90 Ibid, p 66.

91 Bellamy, R, ‘Evaluating Union Citizenship: Belonging, Rights and Participation within the EU’ (2008) 12(6) Citizenship Studies 597, pp 597611 .

92 Ibid, p 605.

93 Ibid, p 606.

94 Ibid.

95 Ibid.

96 Kochenov, D, ‘EU Citizenship without Duties’ (2014) 20(4) European Law Journal 482 .

97 Bellamy, R, ‘A Duty-Free Europe? What’s Wrong with Kochenov’s Account of EU Citizenship Rights’ (2015) 21(4) European Law Journal 558 .

98 Ibid, p 562.

99 Ibid, p 563. Bellamy references, inter alia, Schwarz and Gootjes-Schwarz v Finanzamt Bergisch Gladbach C-76/05, EU:C:2007:49.

100 Ibid, quoting Rawls, J, A Theory of Justice (Harvard University Press, 1971), pp 333342 .

101 Ibid, p 562, quoting Irti, N, Nichilismo giuridico (Laterza, 2005).

102 M Van den Brink, ‘The Court and the Legislators: Who Should Defend the Scope of Free Movement in the EU?’ in note 8 above, p 23.

103 Ibid.

104 R Bauböck, ‘The New Cleavage Between Mobile and Immobile Europeans’ in note 8 above, p 20.

105 Arrighi, J-T and Bauböck, R, ‘A Multilevel Puzzle: Migrants’ Voting Rights in National and Local Elections’ (2016) 56(3) European Journal of Political Research 619 .

106 This recognises the historical origins and etymology of the word ‘citizenship’ as connected to ‘city’, the place of one’s residence, and a place in which any individual in theory may integrate themselves regardless of whether they have been born there or not. The reconnection of the status to place will be considered tentatively in Section IV below.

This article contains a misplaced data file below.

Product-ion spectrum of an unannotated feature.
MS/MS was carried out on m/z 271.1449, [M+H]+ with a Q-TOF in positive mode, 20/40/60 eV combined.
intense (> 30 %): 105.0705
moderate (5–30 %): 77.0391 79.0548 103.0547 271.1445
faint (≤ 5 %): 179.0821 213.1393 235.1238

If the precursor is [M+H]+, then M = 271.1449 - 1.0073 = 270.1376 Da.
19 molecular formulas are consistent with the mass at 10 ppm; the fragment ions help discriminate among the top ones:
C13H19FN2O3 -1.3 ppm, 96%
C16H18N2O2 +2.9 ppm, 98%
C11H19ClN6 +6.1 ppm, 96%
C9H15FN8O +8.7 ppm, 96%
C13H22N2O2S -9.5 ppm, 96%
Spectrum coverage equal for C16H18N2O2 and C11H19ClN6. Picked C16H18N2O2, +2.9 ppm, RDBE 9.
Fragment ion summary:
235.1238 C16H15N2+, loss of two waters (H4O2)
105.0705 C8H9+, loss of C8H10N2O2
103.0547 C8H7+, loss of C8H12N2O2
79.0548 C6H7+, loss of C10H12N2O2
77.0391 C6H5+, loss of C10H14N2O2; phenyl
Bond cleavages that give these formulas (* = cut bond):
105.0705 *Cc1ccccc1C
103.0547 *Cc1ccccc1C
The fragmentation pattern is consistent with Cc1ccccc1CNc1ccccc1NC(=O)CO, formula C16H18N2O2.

107 COM(2017)2025, Future of Europe: Reflections and Scenarios for the EU27 by 2025, White Paper, available at

108 Dawson, M and de Witte, F, ‘From Balance to Conflict: A New Constitution for the EU’ (2016) 22(2) European Law Journal 204, p 205 .

109 Ibid, p 216.

110 For the theoretical puzzles concerning the concept of constituent power in relation to European integration, see M Fichera, ‘Discursive Constituent Power and European Integration’, available at, the literature cited therein, and the forthcoming monograph building thereupon.

111 Arendt, H, On Revolution (Viking Press, 1963), pp 183184 .

112 See note 97 above, p 562.

113 Ibid, p 564.

114 Ibid.

115 See note 25 above.

116 Ibid.

117 Davies, G, ‘Any Place I Hang My Hat? or: Residence is the New Nationality’ (2005) 11(1) European Law Journal 43 .

118 See, inter alia, Piris, J-C, The Future of Europe: Towards a Two-Speed EU? (Cambridge University Press, 2012); J Habermas, ‘Core Europe to the Rescue: A Conversation with Jürgen Habermas about Brexit and the EU Crisis’ (Social Europe, 12 July 2016); D Seikel, ‘The European Union in Crisis – Is Flexible Integration the Way Forward?’ (Social Europe, 22 July 2016)

119 The analogy is, of course, imperfect as the ‘veil of ignorance’ would be impossible to replicate in reality. See note 100 above.

120 Van Parijs, P and Vanderborght, Y, Basic Income: A Radical Proposal for a Free Society and a Sane Economy (Harvard University Press, 2017).

121 See note 61 above.

122 For further on the construction of a European society, see Münch, R, European Governmentality: The Liberal Drift of Multilevel Governance (Routledge, 2010).

123 I thank Rainer Bauböck for the discussion that has informed the proposals outlined in these three paragraphs.

* PhD Researcher at the European University Institute, Florence. Editor at the European Journal of Legal Studies and the European Law Blog. Email: . I would like to thank Rainer Bauböck, Floris de Witte, Urška Šadl, Martijn van den Brink, the reviewers, and the participants in the EUI EU Law Working Group and Political and Legal Theory Working Group meeting of 14 December 2017 for comments on earlier drafts of the paper.